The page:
Jack Plank Tells Tales by Natalie Babbitt
This was fine until tough times (even for the pirates) forced the captain of the Avarice to send Jack Plank off the ship. They sailed to a nearby island, and by cover of night, several pirates rowed Jack to shore, and gave him some money (they took up a collection on board).
And so, Jack needed to start a new life. He looked around the town and harbor, and found a boarding house that he thought might suit him. As he was dressed as a pirate, he needed to convince the landlady that she and her other boarders had nothing to fear from him. They decided to give it a try while Jack looked for work.
Each evening around the supper table, Jack told of what he had seen that day, and why a particular kind of work just wouldn’t suit him. These tales always went back to folks he’d encountered in his life as a pirate. Jack couldn’t be a farmer because he didn’t want to cross a bridge in case of trolls. He couldn’t be a barber because it reminded him of a former shipmate with a fine beard. He couldn’t be a baker because it would remind him of a peculiar fellow the Avarice encountered with a washtub, a story of a mermaid, and a need to bake a cake.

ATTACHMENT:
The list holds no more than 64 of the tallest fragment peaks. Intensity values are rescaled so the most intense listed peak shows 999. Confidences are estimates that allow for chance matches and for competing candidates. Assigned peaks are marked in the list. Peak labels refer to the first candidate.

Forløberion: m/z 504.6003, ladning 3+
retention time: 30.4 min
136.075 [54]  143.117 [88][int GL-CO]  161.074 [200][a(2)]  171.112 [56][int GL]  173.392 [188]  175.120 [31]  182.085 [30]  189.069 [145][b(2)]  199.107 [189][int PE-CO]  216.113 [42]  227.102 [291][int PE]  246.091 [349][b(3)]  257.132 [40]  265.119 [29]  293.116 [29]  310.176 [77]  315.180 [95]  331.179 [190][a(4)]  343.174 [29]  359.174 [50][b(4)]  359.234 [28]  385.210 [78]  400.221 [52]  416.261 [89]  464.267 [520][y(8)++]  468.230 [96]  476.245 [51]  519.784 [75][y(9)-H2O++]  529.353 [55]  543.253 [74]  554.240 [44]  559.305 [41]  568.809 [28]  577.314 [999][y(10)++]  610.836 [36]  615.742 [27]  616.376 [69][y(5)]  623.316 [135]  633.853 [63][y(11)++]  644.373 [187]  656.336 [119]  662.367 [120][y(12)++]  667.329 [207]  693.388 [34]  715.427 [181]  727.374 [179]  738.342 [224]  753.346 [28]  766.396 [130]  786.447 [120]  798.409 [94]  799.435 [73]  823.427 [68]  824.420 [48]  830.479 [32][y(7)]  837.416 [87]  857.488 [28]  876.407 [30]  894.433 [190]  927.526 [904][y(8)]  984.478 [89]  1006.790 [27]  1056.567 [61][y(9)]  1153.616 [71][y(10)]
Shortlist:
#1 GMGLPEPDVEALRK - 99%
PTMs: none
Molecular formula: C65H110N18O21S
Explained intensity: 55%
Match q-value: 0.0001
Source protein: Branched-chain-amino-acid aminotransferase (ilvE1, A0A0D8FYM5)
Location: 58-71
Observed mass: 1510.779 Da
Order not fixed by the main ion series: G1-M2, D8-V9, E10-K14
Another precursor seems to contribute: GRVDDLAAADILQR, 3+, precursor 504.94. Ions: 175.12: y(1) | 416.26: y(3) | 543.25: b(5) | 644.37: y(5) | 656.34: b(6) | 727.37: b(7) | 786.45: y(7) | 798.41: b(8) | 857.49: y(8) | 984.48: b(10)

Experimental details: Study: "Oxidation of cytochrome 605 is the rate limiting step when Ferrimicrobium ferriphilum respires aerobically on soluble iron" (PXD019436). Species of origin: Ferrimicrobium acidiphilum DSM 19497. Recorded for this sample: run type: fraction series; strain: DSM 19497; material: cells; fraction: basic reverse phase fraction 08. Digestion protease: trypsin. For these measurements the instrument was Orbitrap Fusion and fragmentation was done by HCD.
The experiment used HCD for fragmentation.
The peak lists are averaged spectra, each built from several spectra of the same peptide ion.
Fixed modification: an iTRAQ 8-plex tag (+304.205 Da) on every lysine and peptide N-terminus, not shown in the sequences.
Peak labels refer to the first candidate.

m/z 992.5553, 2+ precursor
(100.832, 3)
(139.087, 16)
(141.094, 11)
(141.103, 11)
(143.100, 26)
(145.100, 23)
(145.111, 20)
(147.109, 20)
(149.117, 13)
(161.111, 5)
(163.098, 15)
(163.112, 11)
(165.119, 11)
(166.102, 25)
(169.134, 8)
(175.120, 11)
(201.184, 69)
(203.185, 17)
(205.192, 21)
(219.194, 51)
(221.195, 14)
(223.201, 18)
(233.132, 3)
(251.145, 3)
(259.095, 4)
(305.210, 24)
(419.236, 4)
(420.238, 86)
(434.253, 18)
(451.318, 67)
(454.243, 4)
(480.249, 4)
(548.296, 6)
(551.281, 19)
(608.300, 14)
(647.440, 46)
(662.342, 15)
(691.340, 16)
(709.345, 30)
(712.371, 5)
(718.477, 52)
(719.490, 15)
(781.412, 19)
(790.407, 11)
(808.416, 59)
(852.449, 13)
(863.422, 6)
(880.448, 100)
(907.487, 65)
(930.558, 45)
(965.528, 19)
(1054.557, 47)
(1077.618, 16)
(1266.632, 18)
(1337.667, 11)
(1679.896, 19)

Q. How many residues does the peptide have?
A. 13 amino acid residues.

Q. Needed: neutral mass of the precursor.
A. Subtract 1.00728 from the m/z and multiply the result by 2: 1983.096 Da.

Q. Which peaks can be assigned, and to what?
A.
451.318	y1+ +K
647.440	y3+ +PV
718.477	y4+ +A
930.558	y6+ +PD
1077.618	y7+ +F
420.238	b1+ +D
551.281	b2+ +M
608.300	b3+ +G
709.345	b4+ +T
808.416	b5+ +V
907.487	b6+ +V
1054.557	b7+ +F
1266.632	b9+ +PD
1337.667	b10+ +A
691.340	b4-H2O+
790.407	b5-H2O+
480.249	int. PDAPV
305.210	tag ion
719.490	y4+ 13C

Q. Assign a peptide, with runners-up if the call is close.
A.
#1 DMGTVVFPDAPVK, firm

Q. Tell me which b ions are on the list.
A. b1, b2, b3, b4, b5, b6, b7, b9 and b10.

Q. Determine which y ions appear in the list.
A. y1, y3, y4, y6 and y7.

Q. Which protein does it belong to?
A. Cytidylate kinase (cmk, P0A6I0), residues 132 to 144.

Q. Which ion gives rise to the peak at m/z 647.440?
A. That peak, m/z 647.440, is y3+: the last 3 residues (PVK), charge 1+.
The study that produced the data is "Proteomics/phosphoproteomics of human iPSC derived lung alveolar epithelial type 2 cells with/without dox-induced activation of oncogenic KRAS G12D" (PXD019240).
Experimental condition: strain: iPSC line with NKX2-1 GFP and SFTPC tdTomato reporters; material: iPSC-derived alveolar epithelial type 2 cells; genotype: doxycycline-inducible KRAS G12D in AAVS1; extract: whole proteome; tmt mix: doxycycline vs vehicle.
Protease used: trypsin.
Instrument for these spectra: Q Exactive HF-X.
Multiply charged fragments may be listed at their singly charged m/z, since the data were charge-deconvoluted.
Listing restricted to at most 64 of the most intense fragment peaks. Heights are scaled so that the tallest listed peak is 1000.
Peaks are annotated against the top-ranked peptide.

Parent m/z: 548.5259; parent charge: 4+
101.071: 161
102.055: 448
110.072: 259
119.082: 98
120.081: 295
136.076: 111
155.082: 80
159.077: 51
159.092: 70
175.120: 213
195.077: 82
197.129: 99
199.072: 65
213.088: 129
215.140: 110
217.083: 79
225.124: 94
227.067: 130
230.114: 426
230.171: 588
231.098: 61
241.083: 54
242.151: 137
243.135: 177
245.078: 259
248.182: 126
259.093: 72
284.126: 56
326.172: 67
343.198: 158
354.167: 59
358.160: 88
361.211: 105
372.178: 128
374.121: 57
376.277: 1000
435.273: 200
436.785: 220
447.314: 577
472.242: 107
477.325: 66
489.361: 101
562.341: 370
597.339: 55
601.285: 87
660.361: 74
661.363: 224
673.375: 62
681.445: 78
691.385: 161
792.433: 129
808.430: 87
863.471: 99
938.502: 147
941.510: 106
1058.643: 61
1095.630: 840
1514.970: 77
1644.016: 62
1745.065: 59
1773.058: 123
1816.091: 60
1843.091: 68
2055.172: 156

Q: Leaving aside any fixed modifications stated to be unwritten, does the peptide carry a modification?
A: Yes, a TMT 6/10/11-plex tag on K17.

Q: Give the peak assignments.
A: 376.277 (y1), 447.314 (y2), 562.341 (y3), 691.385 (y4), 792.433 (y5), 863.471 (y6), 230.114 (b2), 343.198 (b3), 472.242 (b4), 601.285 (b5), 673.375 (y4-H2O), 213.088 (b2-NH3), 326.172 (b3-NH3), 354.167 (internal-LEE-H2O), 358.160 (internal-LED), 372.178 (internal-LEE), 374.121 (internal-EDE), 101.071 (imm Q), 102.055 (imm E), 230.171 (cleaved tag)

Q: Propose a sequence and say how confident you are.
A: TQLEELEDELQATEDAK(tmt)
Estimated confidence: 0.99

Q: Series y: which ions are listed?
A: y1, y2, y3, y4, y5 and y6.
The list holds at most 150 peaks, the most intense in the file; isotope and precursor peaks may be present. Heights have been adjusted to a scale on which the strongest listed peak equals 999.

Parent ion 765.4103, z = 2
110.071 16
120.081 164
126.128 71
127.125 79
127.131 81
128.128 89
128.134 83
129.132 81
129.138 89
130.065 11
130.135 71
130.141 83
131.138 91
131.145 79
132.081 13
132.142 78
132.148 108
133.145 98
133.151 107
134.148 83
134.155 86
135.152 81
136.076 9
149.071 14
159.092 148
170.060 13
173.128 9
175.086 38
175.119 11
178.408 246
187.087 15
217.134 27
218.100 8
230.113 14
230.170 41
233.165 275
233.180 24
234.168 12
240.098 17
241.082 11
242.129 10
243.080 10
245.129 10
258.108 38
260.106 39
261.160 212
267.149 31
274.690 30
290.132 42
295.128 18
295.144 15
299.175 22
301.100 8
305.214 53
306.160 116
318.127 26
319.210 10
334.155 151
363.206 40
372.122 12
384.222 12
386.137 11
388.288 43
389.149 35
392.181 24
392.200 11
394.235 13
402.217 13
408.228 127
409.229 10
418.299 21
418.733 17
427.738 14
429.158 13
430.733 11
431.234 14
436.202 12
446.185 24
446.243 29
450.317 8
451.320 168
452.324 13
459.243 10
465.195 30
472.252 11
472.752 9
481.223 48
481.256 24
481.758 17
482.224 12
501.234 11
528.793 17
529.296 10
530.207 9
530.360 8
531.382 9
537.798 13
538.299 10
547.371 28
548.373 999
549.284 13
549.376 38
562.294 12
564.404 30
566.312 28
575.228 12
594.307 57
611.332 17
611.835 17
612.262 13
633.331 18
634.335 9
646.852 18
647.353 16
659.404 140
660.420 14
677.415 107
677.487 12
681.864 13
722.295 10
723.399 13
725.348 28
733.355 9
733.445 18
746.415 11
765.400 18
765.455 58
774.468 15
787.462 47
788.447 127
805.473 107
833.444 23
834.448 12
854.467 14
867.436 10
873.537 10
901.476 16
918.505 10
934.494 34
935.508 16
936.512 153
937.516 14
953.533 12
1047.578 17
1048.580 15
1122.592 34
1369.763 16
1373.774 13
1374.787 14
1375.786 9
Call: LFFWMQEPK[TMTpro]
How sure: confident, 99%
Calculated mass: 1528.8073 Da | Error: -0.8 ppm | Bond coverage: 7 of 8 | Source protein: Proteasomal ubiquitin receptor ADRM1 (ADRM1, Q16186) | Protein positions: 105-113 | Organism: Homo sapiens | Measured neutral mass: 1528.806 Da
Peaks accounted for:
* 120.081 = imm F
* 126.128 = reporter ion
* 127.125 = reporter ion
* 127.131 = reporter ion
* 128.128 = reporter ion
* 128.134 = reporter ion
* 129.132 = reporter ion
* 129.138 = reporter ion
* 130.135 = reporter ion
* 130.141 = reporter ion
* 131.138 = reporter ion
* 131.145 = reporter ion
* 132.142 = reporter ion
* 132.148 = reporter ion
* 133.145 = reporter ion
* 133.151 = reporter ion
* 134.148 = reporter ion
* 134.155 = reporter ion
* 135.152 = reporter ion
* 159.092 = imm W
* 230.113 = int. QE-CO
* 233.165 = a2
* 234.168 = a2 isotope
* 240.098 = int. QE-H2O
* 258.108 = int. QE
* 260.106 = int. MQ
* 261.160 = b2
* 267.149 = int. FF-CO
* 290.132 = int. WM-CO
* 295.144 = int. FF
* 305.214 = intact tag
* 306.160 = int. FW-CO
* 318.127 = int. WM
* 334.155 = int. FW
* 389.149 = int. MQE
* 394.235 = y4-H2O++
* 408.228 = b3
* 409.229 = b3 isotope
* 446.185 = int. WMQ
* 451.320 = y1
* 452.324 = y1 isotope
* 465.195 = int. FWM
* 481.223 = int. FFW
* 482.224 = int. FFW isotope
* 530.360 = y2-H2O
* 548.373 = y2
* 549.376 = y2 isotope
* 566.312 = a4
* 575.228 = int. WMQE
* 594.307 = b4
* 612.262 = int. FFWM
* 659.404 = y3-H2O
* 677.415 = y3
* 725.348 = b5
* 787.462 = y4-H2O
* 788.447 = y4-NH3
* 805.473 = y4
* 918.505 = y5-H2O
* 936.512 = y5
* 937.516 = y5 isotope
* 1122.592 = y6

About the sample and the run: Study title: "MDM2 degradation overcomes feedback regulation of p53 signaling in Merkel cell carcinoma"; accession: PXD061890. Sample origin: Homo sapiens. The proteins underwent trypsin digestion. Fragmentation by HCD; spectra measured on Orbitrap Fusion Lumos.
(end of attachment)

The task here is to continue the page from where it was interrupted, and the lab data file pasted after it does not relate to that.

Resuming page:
As Jack’s money began to run low, he decided he must leave the boardinghouse and town as he couldn’t find suitable work. He liked the people at the boardinghouse, and they liked him. When Jack prepared to leave, the boardinghouse landlady surprised him with a job – telling tales three days a week for paying customers, with tea to follow – one that suited him very well. And, Jack never ran out of stories.
This is a fun tale of adventure with a likeable main character – well-written by master storyteller Natalie Babbitt.